Advantages of the Swap
- The advantages of the deal are that China saves face, though not completely, in exiting Sizewell C. It takes some of the bite out of a deal they can’t refuse.
- The advantage for EDF is that it now has a 20% stake in Sizewell with capital it can’t raise for now in France.
- The advantages for the UK government and EDF is that now they have to raise only 80% of the capital needed to build the two reactors. Also, it takes the sharp edge off of ending China’s equity stake.
It looks simple on its face, but probably has the potential to get complicated which means that if the UK and EDF think this is a good idea, time is being wasted just thinking about it. Obviously, valuations will have to be compared and due diligence worked out, but as a concept it makes a lot more sense than just running China off with a political pitchfork and having a big unresolved investment headache that will take a lot more effort to resolve.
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Rolls-Royce Seeks Sites for SMRs in England and Wales
(Irish Times & wire services) Rolls-Royce has launched a search in England and Wales for a site to be the location of the main factory that will build a planned fleet of at least 16 small modular nuclear reactors (SMRs) to be deployed in the UK and perhaps even more thereafter to be built for export to Poland, Saudi Arabia, and elsewhere.
An industry consortium led by Rolls-Royce has written to several of England’s regional development bodies and the Welsh government asking them to pitch the firm for the manufacturing site. It is promising investment of up to £200 million (€239 million) and the creation of up to 200 direct jobs.
The Rolls Royce consortium secured £210 million from the government last year towards the development of a fleet of mini-reactors after raising a similar amount of private sector funding. More recently, the firm received an investment of $85 million from Qatar.
Components from suppliers would be built in factories around the country and then assembled on site thus reducing the risks and huge costs of construction of big nuclear power plants. The main factory will build the heavy reactor pressure vessels (RPVs) that are part of the 477 MWe reactors.
The company said it is looking for proposals that identified “sites based on our selection criteria in your region together with supporting evidence or financial and non- financial support where appropriate.”
According to news media reports, Rolls-Royce is not seeking cash or economic incentives from local councils. It emphasized that it is interested in skills training facilities already exist, how much land is available, and local incentives for the deployment of on-site renewable power generation among other things. The company intends to build other, smaller facilities to build modules for the reactors. In other words, plans to have financial and operational control of key parts of its supply chain.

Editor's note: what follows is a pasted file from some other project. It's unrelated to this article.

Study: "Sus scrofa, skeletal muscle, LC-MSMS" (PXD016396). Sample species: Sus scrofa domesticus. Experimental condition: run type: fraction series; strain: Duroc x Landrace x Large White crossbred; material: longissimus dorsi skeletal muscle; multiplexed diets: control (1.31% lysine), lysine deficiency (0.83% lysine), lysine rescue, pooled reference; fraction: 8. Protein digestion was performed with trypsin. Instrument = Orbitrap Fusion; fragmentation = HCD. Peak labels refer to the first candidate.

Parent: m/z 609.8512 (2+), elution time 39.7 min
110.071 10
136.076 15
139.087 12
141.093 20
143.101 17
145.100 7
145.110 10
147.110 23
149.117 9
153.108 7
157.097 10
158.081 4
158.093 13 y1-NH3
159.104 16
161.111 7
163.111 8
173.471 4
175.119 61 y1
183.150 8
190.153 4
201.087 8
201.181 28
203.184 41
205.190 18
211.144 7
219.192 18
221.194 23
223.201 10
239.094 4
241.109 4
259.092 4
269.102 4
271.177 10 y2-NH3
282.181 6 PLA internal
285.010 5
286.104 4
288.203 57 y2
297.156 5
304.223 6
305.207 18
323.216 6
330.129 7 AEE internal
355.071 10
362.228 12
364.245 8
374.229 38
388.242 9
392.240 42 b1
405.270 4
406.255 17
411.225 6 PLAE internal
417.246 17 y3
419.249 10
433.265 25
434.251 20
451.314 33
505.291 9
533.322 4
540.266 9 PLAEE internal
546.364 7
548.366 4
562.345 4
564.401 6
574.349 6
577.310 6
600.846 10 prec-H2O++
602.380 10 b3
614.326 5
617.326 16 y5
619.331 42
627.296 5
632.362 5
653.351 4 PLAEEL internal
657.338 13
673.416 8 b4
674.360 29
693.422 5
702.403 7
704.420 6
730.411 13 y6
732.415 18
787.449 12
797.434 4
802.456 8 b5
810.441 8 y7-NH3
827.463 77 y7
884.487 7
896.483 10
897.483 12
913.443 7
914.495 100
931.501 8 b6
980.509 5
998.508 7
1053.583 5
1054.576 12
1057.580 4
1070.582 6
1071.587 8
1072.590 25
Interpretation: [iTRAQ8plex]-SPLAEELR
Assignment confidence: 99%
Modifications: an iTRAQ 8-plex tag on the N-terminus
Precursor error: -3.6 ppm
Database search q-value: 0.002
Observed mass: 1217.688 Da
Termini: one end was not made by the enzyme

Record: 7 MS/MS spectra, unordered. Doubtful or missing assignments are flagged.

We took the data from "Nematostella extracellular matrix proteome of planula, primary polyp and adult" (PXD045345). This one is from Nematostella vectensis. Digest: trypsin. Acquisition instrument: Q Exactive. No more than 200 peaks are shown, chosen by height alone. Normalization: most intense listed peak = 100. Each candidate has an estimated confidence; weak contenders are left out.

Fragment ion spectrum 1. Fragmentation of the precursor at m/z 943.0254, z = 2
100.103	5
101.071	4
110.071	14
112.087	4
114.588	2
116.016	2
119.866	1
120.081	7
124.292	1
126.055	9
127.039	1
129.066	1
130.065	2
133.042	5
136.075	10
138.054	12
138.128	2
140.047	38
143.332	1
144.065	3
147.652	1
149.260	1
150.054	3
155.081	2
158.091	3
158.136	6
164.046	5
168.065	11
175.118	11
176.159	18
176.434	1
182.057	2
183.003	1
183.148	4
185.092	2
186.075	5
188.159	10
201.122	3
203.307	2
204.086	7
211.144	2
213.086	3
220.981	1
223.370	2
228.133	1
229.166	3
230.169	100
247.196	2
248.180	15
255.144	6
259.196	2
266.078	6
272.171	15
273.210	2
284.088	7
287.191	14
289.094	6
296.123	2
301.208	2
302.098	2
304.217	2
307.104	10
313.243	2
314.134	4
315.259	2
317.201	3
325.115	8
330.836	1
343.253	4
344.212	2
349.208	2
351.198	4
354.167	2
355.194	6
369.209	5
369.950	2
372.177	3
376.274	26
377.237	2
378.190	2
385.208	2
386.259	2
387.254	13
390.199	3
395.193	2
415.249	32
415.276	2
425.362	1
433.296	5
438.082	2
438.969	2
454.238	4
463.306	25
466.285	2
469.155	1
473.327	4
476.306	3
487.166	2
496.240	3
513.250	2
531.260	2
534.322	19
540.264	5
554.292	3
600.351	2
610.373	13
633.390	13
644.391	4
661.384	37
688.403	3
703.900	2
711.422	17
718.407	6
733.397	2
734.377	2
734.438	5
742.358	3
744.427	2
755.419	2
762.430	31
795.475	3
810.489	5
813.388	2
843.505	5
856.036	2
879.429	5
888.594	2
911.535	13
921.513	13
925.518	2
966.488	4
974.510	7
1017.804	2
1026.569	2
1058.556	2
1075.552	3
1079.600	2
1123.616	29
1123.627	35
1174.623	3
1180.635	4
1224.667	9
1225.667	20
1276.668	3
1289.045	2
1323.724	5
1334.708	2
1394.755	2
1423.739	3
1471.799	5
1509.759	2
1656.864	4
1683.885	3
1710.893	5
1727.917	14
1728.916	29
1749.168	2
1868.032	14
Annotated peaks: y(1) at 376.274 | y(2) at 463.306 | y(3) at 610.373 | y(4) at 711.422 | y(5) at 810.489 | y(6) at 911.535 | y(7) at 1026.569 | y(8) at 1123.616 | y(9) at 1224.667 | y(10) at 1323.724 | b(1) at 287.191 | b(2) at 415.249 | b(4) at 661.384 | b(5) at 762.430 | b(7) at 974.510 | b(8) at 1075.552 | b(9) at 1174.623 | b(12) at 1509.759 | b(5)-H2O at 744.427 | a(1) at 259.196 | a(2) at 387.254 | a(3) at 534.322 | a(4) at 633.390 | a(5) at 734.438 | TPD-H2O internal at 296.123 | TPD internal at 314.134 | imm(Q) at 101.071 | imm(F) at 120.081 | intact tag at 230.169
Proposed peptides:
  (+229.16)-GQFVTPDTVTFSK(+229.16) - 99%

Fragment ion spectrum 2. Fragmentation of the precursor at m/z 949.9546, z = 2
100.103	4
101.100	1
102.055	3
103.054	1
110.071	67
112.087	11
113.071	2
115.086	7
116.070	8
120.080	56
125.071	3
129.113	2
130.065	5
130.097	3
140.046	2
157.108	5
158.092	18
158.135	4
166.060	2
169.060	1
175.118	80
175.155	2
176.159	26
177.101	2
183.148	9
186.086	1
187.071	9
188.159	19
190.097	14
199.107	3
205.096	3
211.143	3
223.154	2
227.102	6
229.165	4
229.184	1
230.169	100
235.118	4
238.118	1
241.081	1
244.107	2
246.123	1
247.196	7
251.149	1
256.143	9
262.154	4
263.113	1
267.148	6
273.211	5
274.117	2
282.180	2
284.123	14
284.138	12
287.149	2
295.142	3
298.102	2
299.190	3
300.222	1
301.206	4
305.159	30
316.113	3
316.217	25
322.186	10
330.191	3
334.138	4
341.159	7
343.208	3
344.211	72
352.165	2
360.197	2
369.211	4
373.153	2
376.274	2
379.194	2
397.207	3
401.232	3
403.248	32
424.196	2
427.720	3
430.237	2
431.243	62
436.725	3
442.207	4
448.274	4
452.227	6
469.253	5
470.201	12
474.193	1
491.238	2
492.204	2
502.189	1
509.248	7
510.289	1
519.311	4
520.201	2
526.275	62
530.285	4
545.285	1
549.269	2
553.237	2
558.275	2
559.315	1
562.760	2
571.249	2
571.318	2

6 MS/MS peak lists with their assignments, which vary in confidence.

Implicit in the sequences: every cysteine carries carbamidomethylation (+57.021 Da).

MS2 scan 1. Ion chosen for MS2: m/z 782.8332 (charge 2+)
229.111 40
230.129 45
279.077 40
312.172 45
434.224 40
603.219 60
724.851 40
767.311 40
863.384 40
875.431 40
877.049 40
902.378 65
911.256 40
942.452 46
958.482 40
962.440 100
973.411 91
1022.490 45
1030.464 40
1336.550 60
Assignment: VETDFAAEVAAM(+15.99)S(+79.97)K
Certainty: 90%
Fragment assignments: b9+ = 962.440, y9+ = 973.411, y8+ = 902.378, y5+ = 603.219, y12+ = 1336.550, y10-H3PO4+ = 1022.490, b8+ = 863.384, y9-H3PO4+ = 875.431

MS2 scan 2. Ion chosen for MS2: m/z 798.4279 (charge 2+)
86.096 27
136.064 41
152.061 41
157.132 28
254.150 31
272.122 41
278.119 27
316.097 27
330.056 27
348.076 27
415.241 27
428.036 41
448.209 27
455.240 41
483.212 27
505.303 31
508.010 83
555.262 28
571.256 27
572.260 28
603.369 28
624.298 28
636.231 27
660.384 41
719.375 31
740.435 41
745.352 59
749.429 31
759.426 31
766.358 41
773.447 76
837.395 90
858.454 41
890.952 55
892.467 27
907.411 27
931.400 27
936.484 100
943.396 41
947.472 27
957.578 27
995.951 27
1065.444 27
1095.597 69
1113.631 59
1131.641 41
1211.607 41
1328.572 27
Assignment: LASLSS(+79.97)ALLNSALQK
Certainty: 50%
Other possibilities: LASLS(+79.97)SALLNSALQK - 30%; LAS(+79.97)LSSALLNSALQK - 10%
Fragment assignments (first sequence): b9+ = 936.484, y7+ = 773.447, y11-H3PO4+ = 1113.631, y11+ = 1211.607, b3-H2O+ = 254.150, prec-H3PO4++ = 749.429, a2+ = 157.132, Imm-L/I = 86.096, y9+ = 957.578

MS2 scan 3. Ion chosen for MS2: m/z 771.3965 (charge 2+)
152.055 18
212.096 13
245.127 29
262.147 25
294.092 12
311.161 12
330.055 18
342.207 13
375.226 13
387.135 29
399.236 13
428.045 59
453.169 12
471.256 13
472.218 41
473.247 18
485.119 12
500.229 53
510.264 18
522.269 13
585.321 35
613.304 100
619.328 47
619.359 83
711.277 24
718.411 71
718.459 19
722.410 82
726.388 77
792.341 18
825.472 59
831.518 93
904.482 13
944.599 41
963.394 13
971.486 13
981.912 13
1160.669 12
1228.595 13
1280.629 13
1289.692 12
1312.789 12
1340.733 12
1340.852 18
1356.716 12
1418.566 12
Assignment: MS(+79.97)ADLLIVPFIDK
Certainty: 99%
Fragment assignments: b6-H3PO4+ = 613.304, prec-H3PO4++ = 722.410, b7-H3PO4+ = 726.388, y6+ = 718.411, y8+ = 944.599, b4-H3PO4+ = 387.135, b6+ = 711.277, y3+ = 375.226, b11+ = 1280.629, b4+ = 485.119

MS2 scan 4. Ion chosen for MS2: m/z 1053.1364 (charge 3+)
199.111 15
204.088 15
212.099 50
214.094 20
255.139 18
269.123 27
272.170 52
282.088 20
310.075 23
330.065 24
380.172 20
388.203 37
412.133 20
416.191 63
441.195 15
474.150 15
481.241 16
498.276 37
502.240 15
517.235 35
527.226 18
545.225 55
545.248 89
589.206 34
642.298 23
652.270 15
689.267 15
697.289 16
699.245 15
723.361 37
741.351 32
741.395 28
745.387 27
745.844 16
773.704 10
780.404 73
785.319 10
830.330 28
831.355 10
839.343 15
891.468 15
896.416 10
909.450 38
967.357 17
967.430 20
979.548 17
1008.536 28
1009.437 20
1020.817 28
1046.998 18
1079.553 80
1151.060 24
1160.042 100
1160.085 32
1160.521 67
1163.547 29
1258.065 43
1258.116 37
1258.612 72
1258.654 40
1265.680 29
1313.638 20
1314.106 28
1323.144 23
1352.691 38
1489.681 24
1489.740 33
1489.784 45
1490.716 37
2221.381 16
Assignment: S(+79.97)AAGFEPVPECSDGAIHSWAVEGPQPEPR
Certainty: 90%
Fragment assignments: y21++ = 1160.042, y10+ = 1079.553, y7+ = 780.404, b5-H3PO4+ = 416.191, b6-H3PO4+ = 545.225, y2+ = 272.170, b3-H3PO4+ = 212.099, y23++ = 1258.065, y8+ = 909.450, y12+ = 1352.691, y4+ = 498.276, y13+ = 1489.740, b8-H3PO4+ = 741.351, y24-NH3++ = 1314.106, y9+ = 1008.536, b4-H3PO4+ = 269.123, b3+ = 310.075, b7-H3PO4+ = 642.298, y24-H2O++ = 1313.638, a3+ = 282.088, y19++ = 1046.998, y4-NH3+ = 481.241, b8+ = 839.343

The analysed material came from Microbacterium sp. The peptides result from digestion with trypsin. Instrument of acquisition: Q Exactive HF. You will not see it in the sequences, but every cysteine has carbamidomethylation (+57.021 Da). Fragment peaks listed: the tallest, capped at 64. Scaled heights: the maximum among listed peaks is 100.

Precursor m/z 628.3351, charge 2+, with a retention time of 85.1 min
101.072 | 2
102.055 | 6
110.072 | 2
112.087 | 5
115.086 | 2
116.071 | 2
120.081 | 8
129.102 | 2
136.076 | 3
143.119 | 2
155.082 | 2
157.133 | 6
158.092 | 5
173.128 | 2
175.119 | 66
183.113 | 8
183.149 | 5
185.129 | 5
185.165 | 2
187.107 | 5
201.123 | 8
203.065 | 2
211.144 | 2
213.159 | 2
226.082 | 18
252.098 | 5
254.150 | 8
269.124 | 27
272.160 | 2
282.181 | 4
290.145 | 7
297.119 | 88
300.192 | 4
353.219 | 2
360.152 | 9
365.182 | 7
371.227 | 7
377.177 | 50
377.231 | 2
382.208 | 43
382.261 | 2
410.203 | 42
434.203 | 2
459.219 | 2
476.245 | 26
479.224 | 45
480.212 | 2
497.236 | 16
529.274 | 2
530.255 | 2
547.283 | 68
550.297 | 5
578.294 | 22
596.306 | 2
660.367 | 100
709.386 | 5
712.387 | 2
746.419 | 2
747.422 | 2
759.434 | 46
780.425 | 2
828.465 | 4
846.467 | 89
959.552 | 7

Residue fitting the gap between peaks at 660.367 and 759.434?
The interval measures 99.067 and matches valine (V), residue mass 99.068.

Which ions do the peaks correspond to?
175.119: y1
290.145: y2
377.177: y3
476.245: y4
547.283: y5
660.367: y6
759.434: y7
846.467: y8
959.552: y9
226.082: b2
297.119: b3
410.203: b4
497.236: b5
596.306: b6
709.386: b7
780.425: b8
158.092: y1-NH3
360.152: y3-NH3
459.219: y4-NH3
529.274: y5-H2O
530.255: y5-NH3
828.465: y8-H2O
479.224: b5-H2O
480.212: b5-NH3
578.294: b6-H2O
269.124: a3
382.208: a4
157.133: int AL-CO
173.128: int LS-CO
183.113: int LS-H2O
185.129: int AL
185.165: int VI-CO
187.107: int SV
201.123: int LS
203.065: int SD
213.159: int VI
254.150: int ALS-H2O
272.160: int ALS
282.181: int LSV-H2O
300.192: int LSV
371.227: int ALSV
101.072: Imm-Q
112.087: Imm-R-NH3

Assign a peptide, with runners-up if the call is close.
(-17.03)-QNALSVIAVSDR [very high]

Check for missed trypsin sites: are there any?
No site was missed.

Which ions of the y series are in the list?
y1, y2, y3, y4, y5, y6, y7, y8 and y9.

Rolls-Royce has not yet committed to any sites but Wylfa and Trawsfynydd in north Wales are believed to be under consideration.
Rolls-Royce has a challenging set of milestones to meet to complete the first-of-a-kind (FOAK) unit by 2030 and all 16 of them by the end of that decade. It is expected to submit its reactor design to the UK Office of Nuclear Regulation for the four year long generic design assessment later this year.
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UKAEA Seeks Sites for Fusion Power Plant
The UK Atomic Energy Authority (UKAEA) has asked residents in five areas to provide feedback on potential plans to construct a prototype nuclear fusion power plant by 2040.
The Spherical Tokamak for Energy Production (STEP) program has the objective of developing a commercial fusion power plants that are capable of producing clean energy. A prototype unit is the first milestone that needs to be achieved to reach that goal. If successful, commercial units might follow over the remainder of that decade.
The STEP site will ultimately be selected by the Department of Business, Energy and Industrial Strategy (BEIS). The shortlisted locations for STEP are: Ardeer, North Ayrshire; Moorside, Cumbria; Goole, East Yorkshire; West Burton, Nottinghamshire and Severn Edge in Gloucestershire.
The final decision on the successful site is expected by the end of 2022. Support from the local community to accept the project is one of the key criteria.
Tristram Denton, head of commercial and program development for STEP, said: “STEP is not just of strategic importance to UKAEA, but to the national and global efforts to harness fusion technology in the fight against climate change.
“While it’s still early days, we anticipate that the host region will become a global hub for a wide range of technological and scientific expertise, leading to massive economic opportunities.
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EU Commissioner Says Few Changes Expected in “Nuclear Green” Proposal
(Reuters) The European Commission will not make any fundamental revisions to proposals that classify nuclear power and gas as sustainable, Financial Markets Commissioner Mairead McGuinness said despite objections from some European Union states.
The Commission included gas and nuclear investments in a draft of its “sustainable finance taxonomy” rules circulated last month.
“We may be able to tweak the proposal in one place or another to address some objections,” McGuinness told the Frankfurter Allgemeine Zeitung. “But we actually have limited room for change.”
McGuinness said nuclear power and gas were necessary as transitional technologies – “and as such they will be clearly labelled” – on the way to a “cleaner, better future.”
The Czech Republic has objected to the limitations built into the proposal policy that would prevent new nuclear power plants from being built after 2045. It said nuclear power should have a big role in curbing global warming because it does not emit greenhouse gases.
Other critics have issued biting criticisms of the EU’s belief that an all renewables power paradigm is possible at some point. They point to the fact that Germany’s efforts have failed and have resulted in increased use of coal.
Germany and other EU members said gas investments were needed to help them quit using more-polluting coal.